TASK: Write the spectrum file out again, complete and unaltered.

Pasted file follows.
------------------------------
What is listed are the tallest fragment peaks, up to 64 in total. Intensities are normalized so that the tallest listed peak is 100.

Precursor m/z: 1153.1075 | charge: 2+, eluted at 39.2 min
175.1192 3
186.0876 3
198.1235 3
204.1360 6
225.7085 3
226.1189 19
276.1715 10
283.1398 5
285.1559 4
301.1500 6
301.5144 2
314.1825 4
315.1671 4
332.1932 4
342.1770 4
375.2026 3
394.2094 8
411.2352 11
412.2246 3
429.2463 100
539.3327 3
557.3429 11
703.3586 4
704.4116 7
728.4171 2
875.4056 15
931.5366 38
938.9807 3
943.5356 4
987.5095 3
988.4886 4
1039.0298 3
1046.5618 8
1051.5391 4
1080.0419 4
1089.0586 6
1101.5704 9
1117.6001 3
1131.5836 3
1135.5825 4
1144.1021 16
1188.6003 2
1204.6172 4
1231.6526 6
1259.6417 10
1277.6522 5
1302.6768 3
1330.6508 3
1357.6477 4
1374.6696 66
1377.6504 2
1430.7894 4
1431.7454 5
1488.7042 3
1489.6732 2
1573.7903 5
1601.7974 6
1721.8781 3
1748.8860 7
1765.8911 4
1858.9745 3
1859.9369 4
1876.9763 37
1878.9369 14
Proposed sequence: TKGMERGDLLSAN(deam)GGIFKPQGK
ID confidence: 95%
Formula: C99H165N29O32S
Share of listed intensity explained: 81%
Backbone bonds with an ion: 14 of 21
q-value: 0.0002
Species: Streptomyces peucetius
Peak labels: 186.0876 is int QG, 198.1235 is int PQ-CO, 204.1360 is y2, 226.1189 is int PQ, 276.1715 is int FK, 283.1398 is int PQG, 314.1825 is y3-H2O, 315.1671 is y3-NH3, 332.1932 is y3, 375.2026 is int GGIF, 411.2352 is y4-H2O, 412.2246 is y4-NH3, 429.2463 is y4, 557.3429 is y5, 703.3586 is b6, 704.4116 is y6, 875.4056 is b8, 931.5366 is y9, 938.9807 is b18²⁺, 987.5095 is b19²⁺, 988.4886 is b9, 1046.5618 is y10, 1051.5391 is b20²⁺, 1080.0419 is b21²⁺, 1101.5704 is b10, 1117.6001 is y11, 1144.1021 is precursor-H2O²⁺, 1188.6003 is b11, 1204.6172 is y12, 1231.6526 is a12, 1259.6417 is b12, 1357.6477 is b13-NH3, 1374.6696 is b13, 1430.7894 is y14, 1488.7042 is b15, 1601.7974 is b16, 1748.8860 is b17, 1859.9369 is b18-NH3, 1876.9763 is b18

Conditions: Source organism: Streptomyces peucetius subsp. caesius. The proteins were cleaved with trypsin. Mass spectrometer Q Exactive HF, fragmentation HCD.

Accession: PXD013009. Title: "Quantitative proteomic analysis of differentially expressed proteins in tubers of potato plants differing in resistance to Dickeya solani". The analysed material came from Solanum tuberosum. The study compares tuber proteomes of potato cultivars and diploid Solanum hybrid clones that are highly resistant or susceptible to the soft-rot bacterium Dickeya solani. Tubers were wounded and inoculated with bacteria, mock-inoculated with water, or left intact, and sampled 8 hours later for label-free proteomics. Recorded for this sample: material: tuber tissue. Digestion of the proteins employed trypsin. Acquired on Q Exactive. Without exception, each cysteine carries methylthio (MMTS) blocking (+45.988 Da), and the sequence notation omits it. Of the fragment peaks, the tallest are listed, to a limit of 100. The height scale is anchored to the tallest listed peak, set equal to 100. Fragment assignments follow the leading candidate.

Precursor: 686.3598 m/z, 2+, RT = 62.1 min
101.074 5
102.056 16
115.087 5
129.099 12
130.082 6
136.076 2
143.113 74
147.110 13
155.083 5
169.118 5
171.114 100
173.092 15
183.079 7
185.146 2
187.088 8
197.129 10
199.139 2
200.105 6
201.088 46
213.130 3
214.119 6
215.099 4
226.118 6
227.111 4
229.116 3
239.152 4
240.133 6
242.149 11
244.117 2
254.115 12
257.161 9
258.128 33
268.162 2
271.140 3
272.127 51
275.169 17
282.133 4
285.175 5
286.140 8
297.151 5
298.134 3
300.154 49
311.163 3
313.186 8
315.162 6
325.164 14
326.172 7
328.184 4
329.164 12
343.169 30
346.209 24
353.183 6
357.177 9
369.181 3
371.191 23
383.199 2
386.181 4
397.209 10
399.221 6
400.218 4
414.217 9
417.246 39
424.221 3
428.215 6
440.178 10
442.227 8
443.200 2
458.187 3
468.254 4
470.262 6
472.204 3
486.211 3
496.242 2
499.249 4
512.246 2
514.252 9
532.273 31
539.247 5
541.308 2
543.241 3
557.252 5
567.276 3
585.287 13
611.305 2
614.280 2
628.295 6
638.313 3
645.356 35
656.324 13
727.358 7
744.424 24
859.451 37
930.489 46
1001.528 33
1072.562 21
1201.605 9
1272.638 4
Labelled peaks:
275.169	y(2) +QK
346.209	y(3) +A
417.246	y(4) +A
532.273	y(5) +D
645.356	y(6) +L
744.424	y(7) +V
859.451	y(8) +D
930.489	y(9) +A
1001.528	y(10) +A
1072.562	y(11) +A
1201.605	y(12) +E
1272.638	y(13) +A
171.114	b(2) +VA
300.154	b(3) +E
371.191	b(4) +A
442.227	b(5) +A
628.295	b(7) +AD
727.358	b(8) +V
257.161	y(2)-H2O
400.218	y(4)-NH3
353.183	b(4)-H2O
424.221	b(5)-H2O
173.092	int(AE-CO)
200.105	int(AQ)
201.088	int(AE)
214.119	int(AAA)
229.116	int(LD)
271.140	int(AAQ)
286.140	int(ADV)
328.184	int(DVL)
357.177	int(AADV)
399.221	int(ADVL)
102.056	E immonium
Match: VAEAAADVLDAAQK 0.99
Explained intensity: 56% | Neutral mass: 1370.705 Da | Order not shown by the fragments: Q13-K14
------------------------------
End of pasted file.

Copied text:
What is listed are the tallest fragment peaks, up to 64 in total. Intensities are normalized so that the tallest listed peak is 100.

Precursor m/z: 1153.1075 | charge: 2+, eluted at 39.2 min
175.1192 3
186.0876 3
198.1235 3
204.1360 6
225.7085 3
226.1189 19
276.1715 10
283.1398 5
285.1559 4
301.1500 6
301.5144 2
314.1825 4
315.1671 4
332.1932 4
342.1770 4
375.2026 3
394.2094 8
411.2352 11
412.2246 3
429.2463 100
539.3327 3
557.3429 11
703.3586 4
704.4116 7
728.4171 2
875.4056 15
931.5366 38
938.9807 3
943.5356 4
987.5095 3
988.4886 4
1039.0298 3
1046.5618 8
1051.5391 4
1080.0419 4
1089.0586 6
1101.5704 9
1117.6001 3
1131.5836 3
1135.5825 4
1144.1021 16
1188.6003 2
1204.6172 4
1231.6526 6
1259.6417 10
1277.6522 5
1302.6768 3
1330.6508 3
1357.6477 4
1374.6696 66
1377.6504 2
1430.7894 4
1431.7454 5
1488.7042 3
1489.6732 2
1573.7903 5
1601.7974 6
1721.8781 3
1748.8860 7
1765.8911 4
1858.9745 3
1859.9369 4
1876.9763 37
1878.9369 14
Proposed sequence: TKGMERGDLLSAN(deam)GGIFKPQGK
ID confidence: 95%
Formula: C99H165N29O32S
Share of listed intensity explained: 81%
Backbone bonds with an ion: 14 of 21
q-value: 0.0002
Species: Streptomyces peucetius
Peak labels: 186.0876 is int QG, 198.1235 is int PQ-CO, 204.1360 is y2, 226.1189 is int PQ, 276.1715 is int FK, 283.1398 is int PQG, 314.1825 is y3-H2O, 315.1671 is y3-NH3, 332.1932 is y3, 375.2026 is int GGIF, 411.2352 is y4-H2O, 412.2246 is y4-NH3, 429.2463 is y4, 557.3429 is y5, 703.3586 is b6, 704.4116 is y6, 875.4056 is b8, 931.5366 is y9, 938.9807 is b18²⁺, 987.5095 is b19²⁺, 988.4886 is b9, 1046.5618 is y10, 1051.5391 is b20²⁺, 1080.0419 is b21²⁺, 1101.5704 is b10, 1117.6001 is y11, 1144.1021 is precursor-H2O²⁺, 1188.6003 is b11, 1204.6172 is y12, 1231.6526 is a12, 1259.6417 is b12, 1357.6477 is b13-NH3, 1374.6696 is b13, 1430.7894 is y14, 1488.7042 is b15, 1601.7974 is b16, 1748.8860 is b17, 1859.9369 is b18-NH3, 1876.9763 is b18

Conditions: Source organism: Streptomyces peucetius subsp. caesius. The proteins were cleaved with trypsin. Mass spectrometer Q Exactive HF, fragmentation HCD.

Accession: PXD013009. Title: "Quantitative proteomic analysis of differentially expressed proteins in tubers of potato plants differing in resistance to Dickeya solani". The analysed material came from Solanum tuberosum. The study compares tuber proteomes of potato cultivars and diploid Solanum hybrid clones that are highly resistant or susceptible to the soft-rot bacterium Dickeya solani. Tubers were wounded and inoculated with bacteria, mock-inoculated with water, or left intact, and sampled 8 hours later for label-free proteomics. Recorded for this sample: material: tuber tissue. Digestion of the proteins employed trypsin. Acquired on Q Exactive. Without exception, each cysteine carries methylthio (MMTS) blocking (+45.988 Da), and the sequence notation omits it. Of the fragment peaks, the tallest are listed, to a limit of 100. The height scale is anchored to the tallest listed peak, set equal to 100. Fragment assignments follow the leading candidate.

Precursor: 686.3598 m/z, 2+, RT = 62.1 min
101.074 5
102.056 16
115.087 5
129.099 12
130.082 6
136.076 2
143.113 74
147.110 13
155.083 5
169.118 5
171.114 100
173.092 15
183.079 7
185.146 2
187.088 8
197.129 10
199.139 2
200.105 6
201.088 46
213.130 3
214.119 6
215.099 4
226.118 6
227.111 4
229.116 3
239.152 4
240.133 6
242.149 11
244.117 2
254.115 12
257.161 9
258.128 33
268.162 2
271.140 3
272.127 51
275.169 17
282.133 4
285.175 5
286.140 8
297.151 5
298.134 3
300.154 49
311.163 3
313.186 8
315.162 6
325.164 14
326.172 7
328.184 4
329.164 12
343.169 30
346.209 24
353.183 6
357.177 9
369.181 3
371.191 23
383.199 2
386.181 4
397.209 10
399.221 6
400.218 4
414.217 9
417.246 39
424.221 3
428.215 6
440.178 10
442.227 8
443.200 2
458.187 3
468.254 4
470.262 6
472.204 3
486.211 3
496.242 2
499.249 4
512.246 2
514.252 9
532.273 31
539.247 5
541.308 2
543.241 3
557.252 5
567.276 3
585.287 13
611.305 2
614.280 2
628.295 6
638.313 3
645.356 35
656.324 13
727.358 7
744.424 24
859.451 37
930.489 46
1001.528 33
1072.562 21
1201.605 9
1272.638 4
Labelled peaks:
275.169	y(2) +QK
346.209	y(3) +A
417.246	y(4) +A
532.273	y(5) +D
645.356	y(6) +L
744.424	y(7) +V
859.451	y(8) +D
930.489	y(9) +A
1001.528	y(10) +A
1072.562	y(11) +A
1201.605	y(12) +E
1272.638	y(13) +A
171.114	b(2) +VA
300.154	b(3) +E
371.191	b(4) +A
442.227	b(5) +A
628.295	b(7) +AD
727.358	b(8) +V
257.161	y(2)-H2O
400.218	y(4)-NH3
353.183	b(4)-H2O
424.221	b(5)-H2O
173.092	int(AE-CO)
200.105	int(AQ)
201.088	int(AE)
214.119	int(AAA)
229.116	int(LD)
271.140	int(AAQ)
286.140	int(ADV)
328.184	int(DVL)
357.177	int(AADV)
399.221	int(ADVL)
102.056	E immonium
Match: VAEAAADVLDAAQK 0.99
Explained intensity: 56% | Neutral mass: 1370.705 Da | Order not shown by the fragments: Q13-K14